x264 is an open source h.264 encoder. Since r1177 it includes a preset system. The give an easy way to balance quality vs encoding speed, ranging from placebo (highest quality) to ultrafast (lowest quality).
I wanted to get an idea what kind of quality/time gains could be archived with these settings. Usually the first steps of extra quality are barely noticeable in encoding time, while the last bits of quality cost significantly more. To verify this statement and to quantify it, I encoded 2 video sequences at 2 resolutions using all 9 available presets. I used PSNR as metric. I’d be the first to admit that PSNR does not correspond to quality, but it correlates reasonably well.
The results in short: the “slower” profile seems to give very high quality (-0.1dB PSNR loss) while reducing encoding time by roughly a factor 4! “veryfast” gives a substantial quality-boost (2.1dB PSNR) while only requiring 15% more encode time compared to ultrafast.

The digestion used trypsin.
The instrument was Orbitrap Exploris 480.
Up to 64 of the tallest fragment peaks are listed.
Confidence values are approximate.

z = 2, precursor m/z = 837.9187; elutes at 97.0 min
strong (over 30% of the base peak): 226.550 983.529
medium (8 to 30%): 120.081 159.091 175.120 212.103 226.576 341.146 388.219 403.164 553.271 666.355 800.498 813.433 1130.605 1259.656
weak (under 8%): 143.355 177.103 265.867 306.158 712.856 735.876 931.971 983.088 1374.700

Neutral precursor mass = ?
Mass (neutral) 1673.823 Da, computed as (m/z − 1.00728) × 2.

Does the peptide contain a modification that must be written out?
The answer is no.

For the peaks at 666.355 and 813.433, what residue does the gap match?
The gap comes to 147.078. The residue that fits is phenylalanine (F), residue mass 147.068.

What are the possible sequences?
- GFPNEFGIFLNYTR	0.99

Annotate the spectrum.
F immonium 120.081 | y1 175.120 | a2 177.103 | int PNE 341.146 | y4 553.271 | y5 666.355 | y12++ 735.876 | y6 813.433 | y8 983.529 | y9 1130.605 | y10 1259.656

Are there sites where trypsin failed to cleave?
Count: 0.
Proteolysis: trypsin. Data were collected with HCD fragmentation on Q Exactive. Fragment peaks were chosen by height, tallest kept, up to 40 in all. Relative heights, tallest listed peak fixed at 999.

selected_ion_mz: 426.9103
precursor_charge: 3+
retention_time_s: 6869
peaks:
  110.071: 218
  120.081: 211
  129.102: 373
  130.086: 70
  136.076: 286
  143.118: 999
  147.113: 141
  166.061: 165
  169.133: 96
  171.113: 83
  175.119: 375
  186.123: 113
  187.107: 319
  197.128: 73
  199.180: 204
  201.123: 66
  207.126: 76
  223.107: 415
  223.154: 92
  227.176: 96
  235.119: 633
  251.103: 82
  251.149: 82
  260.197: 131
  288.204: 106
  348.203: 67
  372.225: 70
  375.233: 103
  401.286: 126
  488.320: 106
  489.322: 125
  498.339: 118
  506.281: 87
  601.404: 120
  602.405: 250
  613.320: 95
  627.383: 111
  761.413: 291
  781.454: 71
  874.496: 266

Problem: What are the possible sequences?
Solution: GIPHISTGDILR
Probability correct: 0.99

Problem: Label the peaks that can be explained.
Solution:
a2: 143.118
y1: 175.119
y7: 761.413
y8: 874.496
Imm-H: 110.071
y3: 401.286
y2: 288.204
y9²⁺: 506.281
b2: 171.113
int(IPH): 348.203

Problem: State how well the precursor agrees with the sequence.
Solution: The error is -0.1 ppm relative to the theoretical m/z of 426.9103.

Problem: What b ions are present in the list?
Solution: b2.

This graph shows the relative speed gain/loss vs PSNR gain/loss. The “slower” profile is taken as a reference.
Since they seem to be, here is a copy:
- ultrafast: subme 0, ref 1, me dia, b-adapt 0, partitions none, trellis 0, bframes 0, weightp 0, no-mixed-refs, no-mbtree, no-scenecut, no-deblock, no-cabac, no-8x8dct, aq-mode 0
- veryfast: subme 1, ref 1, me dia, partitions i8x8,i4x4, trellis 0, weightp 0, no-mixed-refs, no-mbtree
- faster: subme 4, ref 2, weightp 1, no-mixed-refs, no-mbtree
- fast: subme 6, ref 2, rc-lookahead 30
- medium: No changes
- slow: subme 8, ref 5, me umh, b-adapt 2, direct auto, rc-lookahead 50
- slower: subme 9, ref 8, me umh, b-adapt 2, direct auto, rc-lookahead 60, partitions all, trellis 2
- veryslow: subme 10, ref 16, me umh, b-adapt 2, direct auto, rc-lookahead 60, partitions all, trellis 2, bframes 8, merange 24
- placebo: subme 10, ref 16, me tesa, b-adapt 2, direct auto, rc-lookahead 60, partitions all, trellis 2, bframes 16, no-fast-pskip, slow-firstpass